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Republican Club hosts Presidential Straw Poll

By Kevin Milliken for La Prensa


January 26, 2012: While many political pundits predict Ohio will play a major role in selecting the eventual GOP presidential nominee, a local Republican club conducted a mock debate and straw poll, so club members could learn where the candidates stand on major issues and their backgrounds.


Toledo City Councilman George Sarantou served as the moderator of the mock debate/straw poll sponsored by the Greater Toledo Republican Club (GTRC). Each “candidate” gave a five-minute presentation of their qualifications for the presidency, as well as their various positions on the issues. The audience then asked the “candidates” questions for 20 minutes. Sarantou called it “democracy in action” and likened it to the Iowa caucuses and New Hampshire primary.


“This is very similar: small gatherings of people who love their country, care about the future of their country, have sacrificed for this country, and want to make the right decision when they vote for the presidency,” Sarantou said.


GTRC members each researched the positions and biographies of the candidates for their portrayals of the four GOP presidential hopefuls. John Birmingham, Sr. portrayed 12-term Texas Congressman Ron Paul. Jim Nowak played the role of candidate Mitt Romney, former Massachusetts governor. Mike Griswold assumed the role of candidate former House Speaker Newt Gingrich. Les Rupert portrayed former two-term Pennsylvania Senator Rick Santorum.


Birmingham admitted he wished he “could be Dr. Frankenstein” and take the best attributes of the four candidates and create one more to his liking. Birmingham also called Dr. Paul, a former obstetrician, the “godfather of the modern Tea Party movement” and a “champion of the Constitution.” Paul has run twice for the presidency in the past, including once as a Libertarian candidate in 1988.


“I hope you realize you have a sincere candidate who may not as flashy as some of the others   and certainly not as fiery as some of the others,” Birmingham said in closing. “But he will be a man in the office of President of the United States and see that the Constitution is carried out.”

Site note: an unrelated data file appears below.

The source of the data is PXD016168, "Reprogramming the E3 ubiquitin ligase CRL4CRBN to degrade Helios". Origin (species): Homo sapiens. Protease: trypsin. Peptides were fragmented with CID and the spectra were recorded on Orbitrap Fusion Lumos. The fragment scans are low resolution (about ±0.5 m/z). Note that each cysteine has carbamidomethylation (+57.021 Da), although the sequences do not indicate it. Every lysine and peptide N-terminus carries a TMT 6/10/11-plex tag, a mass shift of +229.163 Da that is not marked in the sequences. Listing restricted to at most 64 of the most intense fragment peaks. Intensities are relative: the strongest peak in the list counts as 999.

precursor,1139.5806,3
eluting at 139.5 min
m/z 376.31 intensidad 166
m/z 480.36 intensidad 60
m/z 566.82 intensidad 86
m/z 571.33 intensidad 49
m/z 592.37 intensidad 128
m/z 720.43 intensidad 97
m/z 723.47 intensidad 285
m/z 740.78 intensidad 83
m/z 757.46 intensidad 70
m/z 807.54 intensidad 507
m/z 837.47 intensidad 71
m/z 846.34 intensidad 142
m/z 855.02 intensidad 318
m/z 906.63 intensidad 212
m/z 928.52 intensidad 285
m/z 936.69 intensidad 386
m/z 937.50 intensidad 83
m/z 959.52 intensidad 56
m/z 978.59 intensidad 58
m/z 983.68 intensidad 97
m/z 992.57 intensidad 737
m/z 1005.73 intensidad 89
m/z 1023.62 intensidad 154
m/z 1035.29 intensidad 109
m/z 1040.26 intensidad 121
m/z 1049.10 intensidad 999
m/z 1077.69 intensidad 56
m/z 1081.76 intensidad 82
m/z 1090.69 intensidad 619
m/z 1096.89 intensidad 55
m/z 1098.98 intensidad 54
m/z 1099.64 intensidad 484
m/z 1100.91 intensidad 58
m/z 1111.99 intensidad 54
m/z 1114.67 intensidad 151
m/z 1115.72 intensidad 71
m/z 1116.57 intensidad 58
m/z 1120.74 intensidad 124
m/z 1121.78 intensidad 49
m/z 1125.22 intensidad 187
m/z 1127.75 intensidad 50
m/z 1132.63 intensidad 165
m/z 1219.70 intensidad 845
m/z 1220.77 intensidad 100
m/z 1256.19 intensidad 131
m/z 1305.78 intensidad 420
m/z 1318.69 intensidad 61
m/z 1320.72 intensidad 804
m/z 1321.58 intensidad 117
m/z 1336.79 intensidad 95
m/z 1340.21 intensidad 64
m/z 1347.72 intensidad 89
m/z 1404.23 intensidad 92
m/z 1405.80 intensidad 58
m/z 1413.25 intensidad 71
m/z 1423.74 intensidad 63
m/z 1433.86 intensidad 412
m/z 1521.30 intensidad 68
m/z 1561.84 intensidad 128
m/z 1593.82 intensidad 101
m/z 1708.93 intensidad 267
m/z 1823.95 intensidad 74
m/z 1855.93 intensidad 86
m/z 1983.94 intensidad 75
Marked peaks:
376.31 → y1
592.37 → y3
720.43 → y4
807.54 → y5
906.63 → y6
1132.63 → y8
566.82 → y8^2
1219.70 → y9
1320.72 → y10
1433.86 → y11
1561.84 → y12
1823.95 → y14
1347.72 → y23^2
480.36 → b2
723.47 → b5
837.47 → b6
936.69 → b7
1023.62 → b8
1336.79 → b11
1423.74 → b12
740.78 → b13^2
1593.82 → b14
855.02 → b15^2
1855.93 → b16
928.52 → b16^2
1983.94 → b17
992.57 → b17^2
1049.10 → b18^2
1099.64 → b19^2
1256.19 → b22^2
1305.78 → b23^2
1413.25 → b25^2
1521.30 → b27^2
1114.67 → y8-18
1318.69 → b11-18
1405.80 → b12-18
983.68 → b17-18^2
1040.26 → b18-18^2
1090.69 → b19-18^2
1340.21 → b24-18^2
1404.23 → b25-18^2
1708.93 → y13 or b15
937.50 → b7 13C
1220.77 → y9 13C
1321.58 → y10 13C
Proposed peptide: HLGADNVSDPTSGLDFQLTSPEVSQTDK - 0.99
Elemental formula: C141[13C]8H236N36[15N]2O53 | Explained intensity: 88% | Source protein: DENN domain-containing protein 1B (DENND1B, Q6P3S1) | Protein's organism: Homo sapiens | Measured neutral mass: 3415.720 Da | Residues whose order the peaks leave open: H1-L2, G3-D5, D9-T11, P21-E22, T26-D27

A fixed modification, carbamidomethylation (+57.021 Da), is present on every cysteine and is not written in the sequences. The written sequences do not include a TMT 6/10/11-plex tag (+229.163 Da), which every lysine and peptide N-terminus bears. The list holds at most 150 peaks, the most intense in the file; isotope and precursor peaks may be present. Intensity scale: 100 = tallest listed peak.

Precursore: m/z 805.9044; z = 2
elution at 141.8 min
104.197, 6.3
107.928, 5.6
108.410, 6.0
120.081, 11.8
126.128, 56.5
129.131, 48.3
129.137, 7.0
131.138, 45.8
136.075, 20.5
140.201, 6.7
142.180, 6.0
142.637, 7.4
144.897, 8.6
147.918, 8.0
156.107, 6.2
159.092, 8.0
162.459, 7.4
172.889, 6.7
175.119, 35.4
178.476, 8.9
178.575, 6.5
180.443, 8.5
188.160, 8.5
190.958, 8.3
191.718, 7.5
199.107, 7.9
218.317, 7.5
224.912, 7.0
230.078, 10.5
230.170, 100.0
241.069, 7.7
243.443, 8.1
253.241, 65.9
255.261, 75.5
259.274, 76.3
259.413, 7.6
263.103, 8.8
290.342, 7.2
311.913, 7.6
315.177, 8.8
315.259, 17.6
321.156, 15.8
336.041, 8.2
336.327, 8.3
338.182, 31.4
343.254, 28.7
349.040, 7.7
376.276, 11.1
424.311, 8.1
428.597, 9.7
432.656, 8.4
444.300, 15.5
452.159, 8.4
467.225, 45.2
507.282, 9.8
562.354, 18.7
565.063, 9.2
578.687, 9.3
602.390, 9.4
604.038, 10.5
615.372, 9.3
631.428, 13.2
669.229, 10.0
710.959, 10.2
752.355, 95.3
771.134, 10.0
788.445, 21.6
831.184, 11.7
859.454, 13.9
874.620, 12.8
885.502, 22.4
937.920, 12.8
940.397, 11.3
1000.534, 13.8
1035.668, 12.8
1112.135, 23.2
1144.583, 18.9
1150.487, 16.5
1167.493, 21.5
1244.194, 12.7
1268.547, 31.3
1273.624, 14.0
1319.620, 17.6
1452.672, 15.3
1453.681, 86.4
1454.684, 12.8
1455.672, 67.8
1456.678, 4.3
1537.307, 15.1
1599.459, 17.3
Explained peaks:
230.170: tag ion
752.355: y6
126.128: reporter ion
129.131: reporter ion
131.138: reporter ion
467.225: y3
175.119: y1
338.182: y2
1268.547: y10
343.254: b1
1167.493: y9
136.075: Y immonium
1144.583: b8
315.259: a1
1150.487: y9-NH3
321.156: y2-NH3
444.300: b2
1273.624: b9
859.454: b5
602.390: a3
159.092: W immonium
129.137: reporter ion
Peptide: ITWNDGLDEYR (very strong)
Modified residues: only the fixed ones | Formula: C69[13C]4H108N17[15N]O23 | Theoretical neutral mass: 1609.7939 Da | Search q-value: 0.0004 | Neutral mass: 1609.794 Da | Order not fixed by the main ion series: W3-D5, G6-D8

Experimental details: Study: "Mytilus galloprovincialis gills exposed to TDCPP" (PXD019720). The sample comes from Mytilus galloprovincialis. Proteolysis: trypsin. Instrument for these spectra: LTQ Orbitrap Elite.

Griswold reminded those in attendance that Gingrich was the architect of the GOP’s “Contract with America” in the 1990s. Griswold noted that Gingrich is a former college professor in his home state of Georgia, obtaining a doctorate from Tulane before entering politics. He served in Congress for 20 years. The author of 23 books, Griswold noted Gingrich was last in the presidential polls at one point, but had surged to a virtual dead heat with Romney.


“He used his leadership to save Medicaid from bankruptcy,” Griswold said. “If all this is impressive, I’ve only scratched the surface (of his accomplishments).”


Rupert wore a sweater vest in tribute to what has become Santorum’s trademark on the campaign trail. He explained Santorum wears them “so he can roll up his sleeves and do the hard lifting that is necessary.”


Santorum was first elected to Congress at the age of 32. While a two-term U.S. Senator, the father of seven served on the Armed Services Committee. Rupert described him as a pro-life, family candidate who intends to cut defense spending, pass a balanced-budget amendment, and repeal the universal health care bill passed under the current Obama administration.


“He’s not a rock star and he’s not flashy, but he does have a tour. It’s not a music tour, but it’s called the Faith, Family, and Freedom Tour,” said Rupert. “That says a lot about our country and what he stands for. He has some bold plans for our country.”




Rupert was the only “candidate” to address immigration in his opening remarks.


“Build fences. Have the people there and use the technology is the first step,” he said. “Second step is to streamline legal immigration.”